Understanding Your Pup
Housetraining your German Shepherd is all about helping him do what he wants to do, which is to keep his “den” clean!
The Den Principle
In your young GSD’s mind, if he relieves himself away from where he sleeps, he is being a good pup, even when that place is your living area! So your job is to broaden his concept of what his “den” consists of – his living area and yours.
Factoring in Pup’s Limitations
When an infant pup has limited holding ability, so you have realistic expectations. Some very young pups pee every 30 minutes while others will handle a one-hour schedule. A full-grown German Shepherd may hold for some 8 hours.
In his early months, a pup can only hold for about as many hours as the months of his life – at 3 months, he’ll hold for 3 hours, and so on. Night hours are different, and he may manage a 6-hour stretch. By 6 months your pup should be house-trained and able to hold for several hours.
If your schedule allows, follow this guideline for housetraining: Take your pup out after eating, after drinking, after a play session, when waking – day or night, and every 45 minutes during the day. Don’t be intimidated by all this; you’ll soon form the routine!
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When you are not around to keep a watchful eye on your GSD, the key is to restrict his unsupervised freedom in the house. You can put him in a cage, or in a designated area of the house. This could be a pen or a small room such as a bathroom.
At first, owners can be hesitant about putting their dog in a cage, or crate as it is also called. A dog crate can be perceived as excessively restrictive; but the perception changes once a crate, and its benefits, are better understood. Properly used, a crate represents comfort and security to your pup. It becomes his private retreat in a busy household. In addition, it is a handy toilet-training tool.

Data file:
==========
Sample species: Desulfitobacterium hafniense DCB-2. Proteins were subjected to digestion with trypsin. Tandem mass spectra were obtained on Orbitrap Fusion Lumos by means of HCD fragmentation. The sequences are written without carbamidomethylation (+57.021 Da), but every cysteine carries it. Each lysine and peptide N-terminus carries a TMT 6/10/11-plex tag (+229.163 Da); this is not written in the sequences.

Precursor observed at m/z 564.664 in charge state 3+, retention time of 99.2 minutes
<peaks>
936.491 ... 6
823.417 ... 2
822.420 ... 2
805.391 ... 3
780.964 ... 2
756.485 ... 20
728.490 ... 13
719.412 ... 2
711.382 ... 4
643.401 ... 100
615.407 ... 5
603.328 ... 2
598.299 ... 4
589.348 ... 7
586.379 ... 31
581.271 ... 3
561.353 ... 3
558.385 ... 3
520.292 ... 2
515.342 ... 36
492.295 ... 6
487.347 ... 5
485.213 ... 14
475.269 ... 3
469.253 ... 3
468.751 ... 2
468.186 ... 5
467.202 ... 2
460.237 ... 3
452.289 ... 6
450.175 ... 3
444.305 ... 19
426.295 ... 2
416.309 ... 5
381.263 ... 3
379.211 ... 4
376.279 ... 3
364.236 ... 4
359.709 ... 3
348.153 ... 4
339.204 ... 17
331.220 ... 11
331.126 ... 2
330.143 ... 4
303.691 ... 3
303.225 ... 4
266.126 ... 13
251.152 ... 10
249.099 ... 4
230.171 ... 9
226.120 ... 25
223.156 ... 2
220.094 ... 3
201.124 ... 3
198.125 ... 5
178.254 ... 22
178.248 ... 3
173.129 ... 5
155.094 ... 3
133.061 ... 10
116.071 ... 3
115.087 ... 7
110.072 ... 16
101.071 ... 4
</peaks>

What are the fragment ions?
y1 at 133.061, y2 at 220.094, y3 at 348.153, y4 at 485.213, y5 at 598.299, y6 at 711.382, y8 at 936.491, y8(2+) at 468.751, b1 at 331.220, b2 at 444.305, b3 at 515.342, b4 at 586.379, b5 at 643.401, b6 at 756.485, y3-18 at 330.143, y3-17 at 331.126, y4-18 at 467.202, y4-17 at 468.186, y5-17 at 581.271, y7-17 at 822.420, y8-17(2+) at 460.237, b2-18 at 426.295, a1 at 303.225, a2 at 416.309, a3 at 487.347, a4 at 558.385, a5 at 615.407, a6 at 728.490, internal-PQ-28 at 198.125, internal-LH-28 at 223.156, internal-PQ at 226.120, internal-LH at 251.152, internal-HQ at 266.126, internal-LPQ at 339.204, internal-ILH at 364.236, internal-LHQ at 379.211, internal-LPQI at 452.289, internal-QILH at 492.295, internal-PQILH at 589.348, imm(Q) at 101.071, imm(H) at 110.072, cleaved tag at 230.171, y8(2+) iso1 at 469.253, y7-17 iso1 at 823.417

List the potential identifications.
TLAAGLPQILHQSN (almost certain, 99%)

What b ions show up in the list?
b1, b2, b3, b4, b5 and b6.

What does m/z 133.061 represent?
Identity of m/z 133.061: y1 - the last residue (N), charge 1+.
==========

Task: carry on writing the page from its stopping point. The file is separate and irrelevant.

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If you are leaving your pup for two hours or less, using a cage is probably your best option. Restrict his cage to a sleeping-area size (details are below) and he’ll be able to stay clean. As soon as you return, take him outside to relieve himself.
The Dog Crate
Most crates are either wire or plastic, and they come in many sizes. It’s important you choose the right size for your GSD. Choose one large enough to accommodate him once full-grown; but it should come with partitions, so you can adapt the useable area to fit your dog at various stages of growth. There should be enough height in the cage for your dog to stand, and sufficient width and length for him to turn around and to lie down. The reason for restricting the space in this manner is that your dog will not want to soil his sleeping area, so if that’s all his cage consists of, there’s a greater possibility of it staying clean. If there’s excess space, he’ll likely sleep at one end and relieve himself at the other. Your pup will learn to keep his crate clean if you follow this guideline, providing of course you don’t leave him longer than he can hold. As soon as you return home, pick up your pup and take him outside.